Discover Myanmar the mystical land of hills and valleys, mountains, and beaches, temples, and jungles. In the North, there is the Himalayan border with Tibet. In the East, you have the thick teak clad hills of the famous Golden Triangle and the confluence of the Mekong river with Thailand and Laos. From the plains of Mandalay, further down to the Ayeyarwaddy delta and down into the hundreds of scattered, tropical islands of the Andaman sea, the visitor can only be in awe for the beautiful things former Burma, Myanmar has to offer. The country has a stunning history and culture. A culture and way of life you don’t find easily anymore in South-east Asia due to rapid development. It offers the visitors a great insight into this amazing ancient culture. Although there are still some ongoing political problems, Myanmar is a great country to travel to.
Background information Myanmar
Myanmar has been inhabited since at least 2500 BC. Myanmar is a mix of people from different ethnic backgrounds. The Tibeto-Burman migrated from Northwest and the Mon-Khmar from the Southeast.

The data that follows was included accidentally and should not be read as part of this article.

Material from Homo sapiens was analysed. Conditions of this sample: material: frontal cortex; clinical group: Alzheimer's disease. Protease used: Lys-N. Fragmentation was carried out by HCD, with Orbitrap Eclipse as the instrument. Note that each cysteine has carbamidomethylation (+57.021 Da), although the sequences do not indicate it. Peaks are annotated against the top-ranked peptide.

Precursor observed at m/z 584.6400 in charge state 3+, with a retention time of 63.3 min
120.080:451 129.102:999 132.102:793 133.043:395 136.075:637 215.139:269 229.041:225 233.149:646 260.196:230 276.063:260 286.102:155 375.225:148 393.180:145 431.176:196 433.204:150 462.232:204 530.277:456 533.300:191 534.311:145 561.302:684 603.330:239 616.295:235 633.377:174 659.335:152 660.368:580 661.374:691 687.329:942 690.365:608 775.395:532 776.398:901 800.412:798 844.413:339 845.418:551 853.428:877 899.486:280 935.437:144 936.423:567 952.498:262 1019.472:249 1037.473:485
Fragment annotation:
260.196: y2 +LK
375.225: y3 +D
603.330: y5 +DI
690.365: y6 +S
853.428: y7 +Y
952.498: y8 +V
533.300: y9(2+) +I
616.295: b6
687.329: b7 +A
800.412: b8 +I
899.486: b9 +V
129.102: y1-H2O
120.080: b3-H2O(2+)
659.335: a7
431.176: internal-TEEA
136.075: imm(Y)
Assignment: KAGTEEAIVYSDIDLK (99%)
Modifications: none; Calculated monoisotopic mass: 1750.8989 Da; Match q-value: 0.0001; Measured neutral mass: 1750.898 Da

Tibeto-Burmanare known as the Pyu race, descending from the earliest civilization. They founded three kingdoms, Beikthano, Hanlin and Thayekhittaya which flourished from the 3rd century til the 9th century BCE. The Rakhine established small kingdoms along the Western coast, Dhanyawaddy (4th to 6th century), Wethali (4th to 9th century) and Mrauk U (13th to 18th century). The Mon occupied the area around Thaton, even until this present day. From the eastern Himalayas, the Bamar came to the South of Myanmar around the 8th or 9th century. Later the Bamar moved further to central Myanmar, a region that has since been the real cultural heart land and of Myanmar. The Bamar had a long and complicated struggle with the Mon in the 11th century. The great KingAnawahta ascended the throne and the First Myanmar Empire in the central plains became a fact. Due to the efforts of King Anawahta the Theravada Buddhism became the main religion and flourishes still today. The beautiful temples in Bagan find their origin in this period. When the Tartars invaded from the North in 1287 under the command of Kublai Khan the Bagan kingdom started falling into ruins and several smaller kingdoms were founded. In 1531, when Prince Tabin Shwe Hti ascended the throne he founded the Second Myanmar Empire. In 1550,all Myanmar were reunified under the King Bayint Naung. With Bayint Naung’s death in 1581, his successors did not have his vision or strength and the Kingdom of Hanthawaddy went into decline. In 1636, the capital was shifted north from Bago toInwa. In the 18th century, hill tribes started to raid central Myanmar which lead to a new decline. During this period The Mon established their own Kingdom in Bago. When king Alaungpaya came to power in 1752, he founded the Third Myanmar Empire and the Konbaung Dynasty of monarchs, who were to be the last kings in Myanmar. The conquest of the lower Myanmar by Alaungpaya was marked by his renaming of Dagon, a small town where the great Shwedagon Pagoda is situated, to Yangon meaning “End of Strife”. During his reign and throughout the rule of his decedents, European were regular visitors to the country and court. It was the time of French, Dutch and British imperialism in the Asian region. Myanmar fell completely into British hands in 1885 and the last Monarch, King Thibaw and his family, were exiled to India. The British ruled until Myanmar became independent on 4th January, 1948.